Under the Bridge

Judging defensive effectiveness by Yards Allowed is as hopeless a pursuit as looking for love at 230 5th… You need to look at context: the caliber of an opponent is very important. In numberFire's opponent-adjusted defensive rankings, both the Cardinals (#2) and Rams (#9) have top ten defenses. Teams currently in the top ten have faced off six times this season, and, in those games, Vegas has horrendously miscalculated the totals line: the under has been the correct choice five times: Cleveland/Philadelphia (under 42.5), Atlanta/Denver (under 50.5), Chicago/St. Louis (under 42), Arizona/Philadelphia (under 41), and Atlanta/San Diego (under 47). Only Houston/Denver (43.5) went over.

The QB Connection

Are you one of those old-school folks who thinks QBs are overrated? Well, last week, the teams with more efficient QBs went 11-4. With that in mind, it becomes important to examine the Bradford-Kolb matchup. We’ll use numberFire's best friend, the Net Expected Points (NEP) formula, which lets us measure a skill player’s efficiency, to do so.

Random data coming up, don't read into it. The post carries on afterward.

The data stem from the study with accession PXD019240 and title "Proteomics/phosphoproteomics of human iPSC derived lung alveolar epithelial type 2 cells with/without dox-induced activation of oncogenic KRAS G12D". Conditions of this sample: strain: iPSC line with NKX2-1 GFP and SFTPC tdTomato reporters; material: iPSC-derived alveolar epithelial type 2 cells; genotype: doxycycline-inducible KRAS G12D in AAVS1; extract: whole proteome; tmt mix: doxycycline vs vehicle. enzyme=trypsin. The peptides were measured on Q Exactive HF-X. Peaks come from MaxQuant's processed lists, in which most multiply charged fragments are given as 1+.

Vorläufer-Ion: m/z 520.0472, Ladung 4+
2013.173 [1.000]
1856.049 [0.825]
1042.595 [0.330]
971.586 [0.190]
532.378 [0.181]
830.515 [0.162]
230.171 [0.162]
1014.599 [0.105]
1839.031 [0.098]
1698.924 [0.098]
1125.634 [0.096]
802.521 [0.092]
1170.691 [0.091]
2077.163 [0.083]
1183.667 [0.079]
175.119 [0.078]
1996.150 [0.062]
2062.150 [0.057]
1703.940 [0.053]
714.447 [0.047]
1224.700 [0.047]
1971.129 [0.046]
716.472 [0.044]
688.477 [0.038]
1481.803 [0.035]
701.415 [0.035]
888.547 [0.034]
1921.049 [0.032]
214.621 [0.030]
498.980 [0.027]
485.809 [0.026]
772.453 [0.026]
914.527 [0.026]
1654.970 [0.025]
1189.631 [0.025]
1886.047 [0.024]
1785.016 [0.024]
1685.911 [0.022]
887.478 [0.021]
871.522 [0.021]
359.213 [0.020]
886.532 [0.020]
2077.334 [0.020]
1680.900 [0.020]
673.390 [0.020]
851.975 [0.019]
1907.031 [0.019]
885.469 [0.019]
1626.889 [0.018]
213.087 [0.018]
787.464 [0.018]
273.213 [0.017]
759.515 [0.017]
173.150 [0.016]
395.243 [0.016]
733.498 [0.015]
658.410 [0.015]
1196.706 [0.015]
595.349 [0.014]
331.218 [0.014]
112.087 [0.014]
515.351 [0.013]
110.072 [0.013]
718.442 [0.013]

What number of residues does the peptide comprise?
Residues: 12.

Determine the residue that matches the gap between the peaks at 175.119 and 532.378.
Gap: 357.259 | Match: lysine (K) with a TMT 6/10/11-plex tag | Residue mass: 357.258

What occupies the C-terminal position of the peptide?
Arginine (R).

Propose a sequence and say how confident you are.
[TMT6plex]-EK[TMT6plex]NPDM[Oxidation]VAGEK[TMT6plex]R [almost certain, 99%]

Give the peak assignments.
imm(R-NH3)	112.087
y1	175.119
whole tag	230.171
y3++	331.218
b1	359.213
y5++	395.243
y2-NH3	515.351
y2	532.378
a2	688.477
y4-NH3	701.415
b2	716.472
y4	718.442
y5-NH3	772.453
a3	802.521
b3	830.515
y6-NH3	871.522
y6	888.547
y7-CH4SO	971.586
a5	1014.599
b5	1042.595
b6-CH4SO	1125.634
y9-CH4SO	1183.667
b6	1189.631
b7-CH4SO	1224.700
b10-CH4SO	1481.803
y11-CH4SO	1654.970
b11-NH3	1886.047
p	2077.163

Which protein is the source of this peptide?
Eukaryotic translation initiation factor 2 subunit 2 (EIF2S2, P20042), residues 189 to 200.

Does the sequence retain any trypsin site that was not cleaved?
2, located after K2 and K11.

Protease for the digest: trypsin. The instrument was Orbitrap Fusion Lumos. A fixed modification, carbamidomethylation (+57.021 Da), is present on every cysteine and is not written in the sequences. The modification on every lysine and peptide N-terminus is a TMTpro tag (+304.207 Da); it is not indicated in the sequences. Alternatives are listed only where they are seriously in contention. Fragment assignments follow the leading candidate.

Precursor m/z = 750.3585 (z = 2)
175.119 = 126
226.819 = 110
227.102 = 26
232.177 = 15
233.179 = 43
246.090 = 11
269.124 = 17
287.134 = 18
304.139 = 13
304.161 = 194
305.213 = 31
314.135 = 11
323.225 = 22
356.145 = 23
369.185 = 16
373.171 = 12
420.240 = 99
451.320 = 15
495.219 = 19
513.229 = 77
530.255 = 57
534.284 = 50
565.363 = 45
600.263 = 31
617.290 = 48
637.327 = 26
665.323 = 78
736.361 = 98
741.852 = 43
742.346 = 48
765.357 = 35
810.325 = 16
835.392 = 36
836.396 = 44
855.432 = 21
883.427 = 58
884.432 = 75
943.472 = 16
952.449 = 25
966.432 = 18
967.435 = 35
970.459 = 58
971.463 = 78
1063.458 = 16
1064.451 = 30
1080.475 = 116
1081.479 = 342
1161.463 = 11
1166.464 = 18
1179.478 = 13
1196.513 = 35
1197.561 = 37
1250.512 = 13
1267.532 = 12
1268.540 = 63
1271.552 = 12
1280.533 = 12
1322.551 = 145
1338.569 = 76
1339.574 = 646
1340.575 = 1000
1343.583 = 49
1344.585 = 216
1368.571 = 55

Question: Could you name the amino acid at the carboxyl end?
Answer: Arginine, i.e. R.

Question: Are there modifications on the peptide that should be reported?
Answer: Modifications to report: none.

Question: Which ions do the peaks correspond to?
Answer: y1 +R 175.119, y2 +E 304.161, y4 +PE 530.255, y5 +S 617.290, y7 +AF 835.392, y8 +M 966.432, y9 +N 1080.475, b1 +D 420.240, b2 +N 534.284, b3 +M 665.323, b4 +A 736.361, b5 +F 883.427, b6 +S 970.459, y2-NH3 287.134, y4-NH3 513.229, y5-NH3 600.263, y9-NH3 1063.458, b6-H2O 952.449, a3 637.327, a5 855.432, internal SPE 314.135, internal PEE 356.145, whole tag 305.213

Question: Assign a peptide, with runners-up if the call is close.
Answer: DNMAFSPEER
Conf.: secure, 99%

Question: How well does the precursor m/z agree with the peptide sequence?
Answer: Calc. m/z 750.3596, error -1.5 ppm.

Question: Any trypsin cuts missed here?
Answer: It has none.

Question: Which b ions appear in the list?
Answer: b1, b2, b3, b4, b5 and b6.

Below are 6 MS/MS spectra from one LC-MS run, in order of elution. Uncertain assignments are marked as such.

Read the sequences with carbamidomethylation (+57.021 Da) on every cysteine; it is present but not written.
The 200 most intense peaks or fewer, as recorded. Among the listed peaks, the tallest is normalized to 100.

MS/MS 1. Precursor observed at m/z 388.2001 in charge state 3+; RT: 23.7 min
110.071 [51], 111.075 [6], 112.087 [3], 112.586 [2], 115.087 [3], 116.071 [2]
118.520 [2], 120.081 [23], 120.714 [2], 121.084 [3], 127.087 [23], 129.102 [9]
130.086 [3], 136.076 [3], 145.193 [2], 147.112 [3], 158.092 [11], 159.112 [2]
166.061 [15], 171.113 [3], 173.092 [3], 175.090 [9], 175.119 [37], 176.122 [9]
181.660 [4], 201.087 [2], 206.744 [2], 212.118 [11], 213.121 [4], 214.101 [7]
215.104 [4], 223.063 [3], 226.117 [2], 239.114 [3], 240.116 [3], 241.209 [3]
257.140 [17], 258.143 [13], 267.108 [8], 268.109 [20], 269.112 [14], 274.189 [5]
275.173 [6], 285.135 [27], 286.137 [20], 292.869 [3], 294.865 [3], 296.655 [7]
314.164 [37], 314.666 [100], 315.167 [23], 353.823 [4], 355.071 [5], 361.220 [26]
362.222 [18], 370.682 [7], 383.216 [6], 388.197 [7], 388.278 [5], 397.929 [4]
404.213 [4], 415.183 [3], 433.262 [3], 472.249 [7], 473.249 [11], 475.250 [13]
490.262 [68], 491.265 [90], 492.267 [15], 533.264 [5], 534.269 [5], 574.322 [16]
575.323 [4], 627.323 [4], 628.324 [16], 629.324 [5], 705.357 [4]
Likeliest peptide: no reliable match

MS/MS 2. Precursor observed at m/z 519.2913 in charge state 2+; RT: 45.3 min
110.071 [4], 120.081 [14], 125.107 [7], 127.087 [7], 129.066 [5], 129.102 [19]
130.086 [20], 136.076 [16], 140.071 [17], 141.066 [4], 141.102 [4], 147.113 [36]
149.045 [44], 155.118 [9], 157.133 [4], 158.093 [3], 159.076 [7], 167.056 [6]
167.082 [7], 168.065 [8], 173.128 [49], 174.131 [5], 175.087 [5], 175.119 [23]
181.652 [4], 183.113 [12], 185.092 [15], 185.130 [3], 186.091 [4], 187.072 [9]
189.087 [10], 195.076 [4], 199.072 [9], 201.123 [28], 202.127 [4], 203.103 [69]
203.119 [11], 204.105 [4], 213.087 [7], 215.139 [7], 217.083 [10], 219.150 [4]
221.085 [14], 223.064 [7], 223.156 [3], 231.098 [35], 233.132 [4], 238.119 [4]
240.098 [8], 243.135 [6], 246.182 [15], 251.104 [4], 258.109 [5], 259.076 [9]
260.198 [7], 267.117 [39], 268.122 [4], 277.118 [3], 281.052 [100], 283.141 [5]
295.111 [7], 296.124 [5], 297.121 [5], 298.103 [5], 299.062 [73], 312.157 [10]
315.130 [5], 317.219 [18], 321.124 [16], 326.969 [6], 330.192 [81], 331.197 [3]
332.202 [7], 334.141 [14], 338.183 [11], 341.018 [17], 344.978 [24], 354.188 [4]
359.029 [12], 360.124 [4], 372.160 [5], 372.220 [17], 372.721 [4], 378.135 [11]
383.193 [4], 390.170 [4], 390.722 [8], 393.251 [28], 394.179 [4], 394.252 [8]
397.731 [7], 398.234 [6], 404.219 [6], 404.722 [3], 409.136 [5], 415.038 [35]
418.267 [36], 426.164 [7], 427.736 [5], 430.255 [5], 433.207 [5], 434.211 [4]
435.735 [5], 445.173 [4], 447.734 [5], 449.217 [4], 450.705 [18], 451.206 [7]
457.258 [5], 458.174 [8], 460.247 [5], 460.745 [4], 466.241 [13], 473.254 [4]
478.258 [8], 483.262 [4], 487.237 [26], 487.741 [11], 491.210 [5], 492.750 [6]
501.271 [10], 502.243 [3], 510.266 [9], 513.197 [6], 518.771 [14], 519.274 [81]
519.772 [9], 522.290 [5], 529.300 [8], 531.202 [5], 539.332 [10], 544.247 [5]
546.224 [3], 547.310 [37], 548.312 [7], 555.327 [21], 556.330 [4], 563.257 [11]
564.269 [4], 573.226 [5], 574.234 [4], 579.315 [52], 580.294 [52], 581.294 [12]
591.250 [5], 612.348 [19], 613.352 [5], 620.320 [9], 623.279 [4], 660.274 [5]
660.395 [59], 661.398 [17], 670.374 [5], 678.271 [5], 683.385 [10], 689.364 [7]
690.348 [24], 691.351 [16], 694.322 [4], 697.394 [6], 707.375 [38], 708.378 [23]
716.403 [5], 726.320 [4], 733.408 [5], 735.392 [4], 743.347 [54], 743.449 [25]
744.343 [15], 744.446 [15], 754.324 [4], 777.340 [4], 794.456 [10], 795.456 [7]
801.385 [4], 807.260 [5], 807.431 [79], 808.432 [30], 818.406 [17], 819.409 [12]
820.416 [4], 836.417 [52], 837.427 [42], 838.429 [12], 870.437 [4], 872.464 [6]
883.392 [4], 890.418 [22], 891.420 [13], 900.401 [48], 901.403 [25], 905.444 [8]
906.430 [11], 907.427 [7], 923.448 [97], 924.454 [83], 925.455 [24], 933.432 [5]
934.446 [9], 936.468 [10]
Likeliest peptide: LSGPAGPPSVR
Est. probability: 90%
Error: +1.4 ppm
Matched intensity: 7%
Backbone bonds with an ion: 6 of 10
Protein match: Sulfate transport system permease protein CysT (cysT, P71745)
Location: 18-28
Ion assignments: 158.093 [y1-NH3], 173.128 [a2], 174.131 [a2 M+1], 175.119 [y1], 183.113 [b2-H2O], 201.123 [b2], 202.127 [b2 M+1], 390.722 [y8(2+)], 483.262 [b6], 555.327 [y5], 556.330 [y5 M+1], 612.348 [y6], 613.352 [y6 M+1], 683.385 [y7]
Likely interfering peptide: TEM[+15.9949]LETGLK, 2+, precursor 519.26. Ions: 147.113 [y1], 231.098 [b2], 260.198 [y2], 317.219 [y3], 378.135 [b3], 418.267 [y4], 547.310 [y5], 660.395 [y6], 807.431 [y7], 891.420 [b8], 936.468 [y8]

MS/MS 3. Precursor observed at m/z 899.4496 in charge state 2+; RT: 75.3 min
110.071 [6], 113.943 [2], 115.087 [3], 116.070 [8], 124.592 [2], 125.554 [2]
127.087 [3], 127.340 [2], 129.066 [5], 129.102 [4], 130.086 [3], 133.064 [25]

Kolb has been surprisingly efficient this season, with a +19.51 NEP total, and +0.16 NEP/pass, meaning that he has added 19.51 total points and .16 points/pass to the Cardinals’ offense over what a league average QB would have added this year. Of the four games Sam “I was a #1 draft pick” Bradford has started this year, three saw barely positive NEP performances. The big indicator for our purposes came in week 3 against the Bears when Bradford posted a -24 NEP. You could see that as an outlier, but, again, context is key! That Bears game was the only time Sam Bradford faced a defense in numberFire's top 10. The Bears are #3. The Cardinals are #2.

Related

Football? Yep. Oscars? OK. The VIX? Really?